Stay in touch with family and friends with Skype and other video chat sites; your bird might get a kick out of seeing a familiar face on the screen. secondfromthesun0/Pixabay

Who says your feathered friend can’t have visitors during this time of self-isolation? “Invite” friends and family over via Facetime, Skype, or some other video chat so he or she can enjoy the company of friends virtually, including other birds.

If working from home is new to you, you might be learning how to log onto virtual meetings. Take advantage of your new familiarity with this technology. Even if you don’t have to partake in virtual meetings as part of your new work-from-home routine, Zoom and other online meeting sites offer free accounts. Go ahead and make your bird feel like a co-worker by scheduling weekly (or daily!) online meetings with your bird -loving friends.

Challenge Your Bird’s Destructive Powers With A Reverse Puzzle

Puzzle pieces offer a fun texture for your bird to explore. Hebi B./ Pixabay

This activity involves a little pre-planning on your part. Instead of having your feathered friend help you complete a puzzle, he or she helps you take apart a puzzle by picking up the puzzle pieces. Use a puzzle set you don’t mind your bird accidentally (or purposely) destroying. (As with any non-edible item, make sure your bird is shredding it, not consuming it.) Choose a puzzle in the 100-pieces or less range so you can rebuild and take down with your bird again and again — unless you don’t mind your bird helping you wipe out days or weeks’ worth of puzzle work in a matter of minutes.

Do share! What are you and your bird doing to pass the time? Post your idea in our comment section and/or share your photos on our Facebook page.

2 thoughts on “Fun Things To Do With Your Bird At Home

  1. My CAGP just has a ball playing with a crumpled up piece of paper. While discussing moving nutri berries on the chess board, Raphaelle wants her food cups out of the holders then she moves them around on the bottom of her cage and places them where she wants them. And when she wants something different to eat, she lifts the one side of the cup up so I can hear it slam down. Birds are so smart and amusing!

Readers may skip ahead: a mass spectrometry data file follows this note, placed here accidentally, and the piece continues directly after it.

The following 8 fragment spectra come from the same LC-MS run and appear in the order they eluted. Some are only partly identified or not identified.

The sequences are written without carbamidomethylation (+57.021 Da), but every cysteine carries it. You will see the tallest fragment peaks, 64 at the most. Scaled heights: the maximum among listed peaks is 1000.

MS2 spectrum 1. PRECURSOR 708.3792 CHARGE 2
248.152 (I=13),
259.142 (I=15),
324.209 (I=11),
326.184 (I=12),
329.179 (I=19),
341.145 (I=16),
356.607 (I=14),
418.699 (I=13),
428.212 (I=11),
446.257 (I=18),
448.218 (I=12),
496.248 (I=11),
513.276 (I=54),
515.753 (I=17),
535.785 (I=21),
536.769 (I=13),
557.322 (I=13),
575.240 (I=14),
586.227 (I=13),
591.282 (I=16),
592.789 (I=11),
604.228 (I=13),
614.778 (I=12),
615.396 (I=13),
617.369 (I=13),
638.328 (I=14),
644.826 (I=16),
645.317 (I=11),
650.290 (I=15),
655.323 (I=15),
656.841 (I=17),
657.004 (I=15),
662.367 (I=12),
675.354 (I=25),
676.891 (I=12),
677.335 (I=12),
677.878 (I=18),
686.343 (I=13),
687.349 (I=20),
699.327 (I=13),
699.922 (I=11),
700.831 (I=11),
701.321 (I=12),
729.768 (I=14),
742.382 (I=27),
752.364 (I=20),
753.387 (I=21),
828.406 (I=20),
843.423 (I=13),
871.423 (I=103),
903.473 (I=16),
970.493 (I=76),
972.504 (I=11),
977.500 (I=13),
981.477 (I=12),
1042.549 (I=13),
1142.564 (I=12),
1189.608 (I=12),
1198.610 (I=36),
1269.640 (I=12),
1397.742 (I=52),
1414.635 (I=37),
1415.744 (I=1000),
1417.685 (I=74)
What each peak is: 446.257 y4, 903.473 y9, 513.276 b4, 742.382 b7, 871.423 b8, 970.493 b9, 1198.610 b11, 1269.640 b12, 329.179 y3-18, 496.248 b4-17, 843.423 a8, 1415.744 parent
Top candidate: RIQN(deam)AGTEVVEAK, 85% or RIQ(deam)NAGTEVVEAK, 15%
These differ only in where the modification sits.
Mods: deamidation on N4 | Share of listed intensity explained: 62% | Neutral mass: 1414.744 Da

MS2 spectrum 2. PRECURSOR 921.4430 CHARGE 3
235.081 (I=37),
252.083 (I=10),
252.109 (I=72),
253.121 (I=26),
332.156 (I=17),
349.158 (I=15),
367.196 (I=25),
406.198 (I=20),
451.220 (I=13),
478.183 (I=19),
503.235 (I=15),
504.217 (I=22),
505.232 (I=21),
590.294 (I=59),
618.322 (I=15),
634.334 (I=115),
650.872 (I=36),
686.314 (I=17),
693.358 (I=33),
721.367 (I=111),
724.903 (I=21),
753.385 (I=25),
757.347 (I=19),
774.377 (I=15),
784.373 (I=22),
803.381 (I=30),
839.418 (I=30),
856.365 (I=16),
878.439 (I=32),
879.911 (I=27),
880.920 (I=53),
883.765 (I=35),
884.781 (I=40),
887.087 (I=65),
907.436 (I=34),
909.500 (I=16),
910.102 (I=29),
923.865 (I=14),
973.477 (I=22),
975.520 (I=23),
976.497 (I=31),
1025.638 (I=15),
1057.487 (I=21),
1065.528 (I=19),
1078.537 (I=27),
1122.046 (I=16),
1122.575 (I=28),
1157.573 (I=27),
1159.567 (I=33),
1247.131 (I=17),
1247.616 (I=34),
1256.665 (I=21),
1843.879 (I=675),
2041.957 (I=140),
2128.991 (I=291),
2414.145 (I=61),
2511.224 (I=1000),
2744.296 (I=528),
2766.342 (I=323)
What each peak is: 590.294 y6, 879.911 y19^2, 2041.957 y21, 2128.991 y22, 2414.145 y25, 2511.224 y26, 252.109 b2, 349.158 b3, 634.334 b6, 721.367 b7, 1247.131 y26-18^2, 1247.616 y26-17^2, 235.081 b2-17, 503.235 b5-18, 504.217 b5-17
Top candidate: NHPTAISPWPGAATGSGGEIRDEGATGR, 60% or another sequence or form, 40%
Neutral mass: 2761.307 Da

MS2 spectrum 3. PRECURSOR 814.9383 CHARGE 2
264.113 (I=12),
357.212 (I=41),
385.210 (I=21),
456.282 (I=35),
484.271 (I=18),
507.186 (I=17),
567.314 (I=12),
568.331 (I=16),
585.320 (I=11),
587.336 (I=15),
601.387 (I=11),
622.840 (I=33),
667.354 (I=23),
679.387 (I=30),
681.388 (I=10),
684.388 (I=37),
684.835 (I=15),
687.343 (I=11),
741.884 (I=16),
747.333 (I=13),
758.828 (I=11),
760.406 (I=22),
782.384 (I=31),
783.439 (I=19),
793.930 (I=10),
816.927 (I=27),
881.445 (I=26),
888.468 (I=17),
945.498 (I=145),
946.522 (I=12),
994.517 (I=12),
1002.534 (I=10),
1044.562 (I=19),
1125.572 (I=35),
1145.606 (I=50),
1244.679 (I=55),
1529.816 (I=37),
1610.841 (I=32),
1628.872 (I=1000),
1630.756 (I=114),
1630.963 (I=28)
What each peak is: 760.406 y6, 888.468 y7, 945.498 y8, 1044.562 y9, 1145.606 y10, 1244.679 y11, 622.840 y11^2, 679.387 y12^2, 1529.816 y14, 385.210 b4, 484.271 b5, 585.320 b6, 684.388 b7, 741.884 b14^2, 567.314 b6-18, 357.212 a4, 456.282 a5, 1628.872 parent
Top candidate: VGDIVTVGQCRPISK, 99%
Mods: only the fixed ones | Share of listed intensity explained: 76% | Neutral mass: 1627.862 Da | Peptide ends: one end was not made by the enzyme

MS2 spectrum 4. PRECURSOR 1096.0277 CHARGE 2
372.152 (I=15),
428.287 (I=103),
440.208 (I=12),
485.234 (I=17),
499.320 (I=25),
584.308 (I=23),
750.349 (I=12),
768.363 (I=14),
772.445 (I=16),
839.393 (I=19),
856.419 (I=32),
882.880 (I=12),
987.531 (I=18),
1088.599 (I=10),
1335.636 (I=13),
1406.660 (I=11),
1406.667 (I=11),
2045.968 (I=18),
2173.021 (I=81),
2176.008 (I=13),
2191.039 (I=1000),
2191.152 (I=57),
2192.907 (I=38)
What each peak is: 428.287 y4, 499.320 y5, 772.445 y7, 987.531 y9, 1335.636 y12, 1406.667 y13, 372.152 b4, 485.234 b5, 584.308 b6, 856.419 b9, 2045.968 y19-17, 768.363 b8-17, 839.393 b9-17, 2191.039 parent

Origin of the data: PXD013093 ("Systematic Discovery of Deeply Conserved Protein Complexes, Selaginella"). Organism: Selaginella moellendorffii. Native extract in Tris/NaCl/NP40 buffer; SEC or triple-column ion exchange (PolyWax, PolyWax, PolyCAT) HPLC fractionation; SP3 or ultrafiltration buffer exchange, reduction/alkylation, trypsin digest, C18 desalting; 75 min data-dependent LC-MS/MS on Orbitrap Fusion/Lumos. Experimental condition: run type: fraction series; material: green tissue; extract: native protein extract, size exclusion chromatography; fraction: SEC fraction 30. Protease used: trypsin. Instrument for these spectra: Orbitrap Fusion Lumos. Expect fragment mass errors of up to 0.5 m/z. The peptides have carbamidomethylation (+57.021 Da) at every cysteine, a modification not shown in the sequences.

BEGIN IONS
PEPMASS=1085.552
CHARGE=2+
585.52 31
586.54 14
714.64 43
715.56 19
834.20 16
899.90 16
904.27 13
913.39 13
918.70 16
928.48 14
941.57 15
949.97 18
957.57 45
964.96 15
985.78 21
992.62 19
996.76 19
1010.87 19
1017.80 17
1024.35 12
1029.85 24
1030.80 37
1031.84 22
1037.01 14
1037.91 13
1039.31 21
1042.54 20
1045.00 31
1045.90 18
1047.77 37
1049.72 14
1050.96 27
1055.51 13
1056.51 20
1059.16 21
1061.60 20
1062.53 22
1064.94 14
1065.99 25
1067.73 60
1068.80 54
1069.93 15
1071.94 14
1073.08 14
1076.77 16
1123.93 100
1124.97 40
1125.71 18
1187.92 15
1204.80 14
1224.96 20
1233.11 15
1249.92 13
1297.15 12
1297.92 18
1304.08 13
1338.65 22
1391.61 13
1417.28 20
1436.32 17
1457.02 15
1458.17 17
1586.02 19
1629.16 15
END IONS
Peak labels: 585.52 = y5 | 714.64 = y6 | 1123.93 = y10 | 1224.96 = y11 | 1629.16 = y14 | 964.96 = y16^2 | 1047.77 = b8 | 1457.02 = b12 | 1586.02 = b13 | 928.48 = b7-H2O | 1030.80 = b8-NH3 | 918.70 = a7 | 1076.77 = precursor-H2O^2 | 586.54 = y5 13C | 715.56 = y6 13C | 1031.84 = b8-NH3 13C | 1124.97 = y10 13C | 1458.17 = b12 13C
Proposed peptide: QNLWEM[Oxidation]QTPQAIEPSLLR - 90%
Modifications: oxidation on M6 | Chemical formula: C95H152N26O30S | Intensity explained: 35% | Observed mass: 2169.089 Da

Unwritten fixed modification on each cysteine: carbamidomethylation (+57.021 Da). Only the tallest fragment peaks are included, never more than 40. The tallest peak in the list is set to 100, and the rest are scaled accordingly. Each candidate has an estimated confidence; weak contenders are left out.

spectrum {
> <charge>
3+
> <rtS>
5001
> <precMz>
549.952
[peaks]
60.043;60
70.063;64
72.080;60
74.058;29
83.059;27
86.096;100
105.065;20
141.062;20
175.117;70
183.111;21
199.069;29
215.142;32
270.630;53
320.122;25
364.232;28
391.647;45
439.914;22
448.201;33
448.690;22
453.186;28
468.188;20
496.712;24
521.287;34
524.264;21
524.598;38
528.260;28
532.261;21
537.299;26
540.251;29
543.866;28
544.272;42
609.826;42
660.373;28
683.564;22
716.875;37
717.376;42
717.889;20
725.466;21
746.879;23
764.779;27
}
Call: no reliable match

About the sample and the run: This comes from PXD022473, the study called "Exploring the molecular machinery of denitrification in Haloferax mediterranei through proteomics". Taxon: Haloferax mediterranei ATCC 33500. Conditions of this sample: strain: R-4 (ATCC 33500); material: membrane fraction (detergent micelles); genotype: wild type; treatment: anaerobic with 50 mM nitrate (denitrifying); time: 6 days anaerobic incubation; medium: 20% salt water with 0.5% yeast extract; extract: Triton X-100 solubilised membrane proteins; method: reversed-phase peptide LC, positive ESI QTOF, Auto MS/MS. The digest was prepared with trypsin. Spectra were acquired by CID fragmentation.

2. I have owned 2 parrotlets( dwarf parrots) in the last 12 years. These little pieces of dynamite love to bond and play with their Hoo’mans. My first parrotlet, named Bogie, had a vocabulary of 65 words and phrases, plus, he could spell his name. He loved all kinds of NutriBerries and other Lefeber products. I think he would have loved the new Popcorn NutriBerries, but sadly, he passed away at age 10.
    One game he loved to play while learning something, is a game he invented called, ” Take and Give and Take Again”. I would take 3 plastic bottle caps of different colors and place them on the table in front of Bogie and myself. I would say, ” Take green baby ” (he called his caps, ‘ Babies ‘) and he would take the green cap. ( If he got the wrong color, put it back and correct him by saying ” No, that’s the yellow baby) Once he had the correct color, take it back from him, then give it right back and thank him! )

    Continue with asking for different colors until he knows the difference between the colors! Bogie eventually learned blue, green, red, yellow with 100% accuracy! Bottle caps are easy for the bird to grab. After he learned his colors, I introduced the game of counting ” How Many Babies? ” I miss Bogie! I just finished writing a book about him and soon to be published.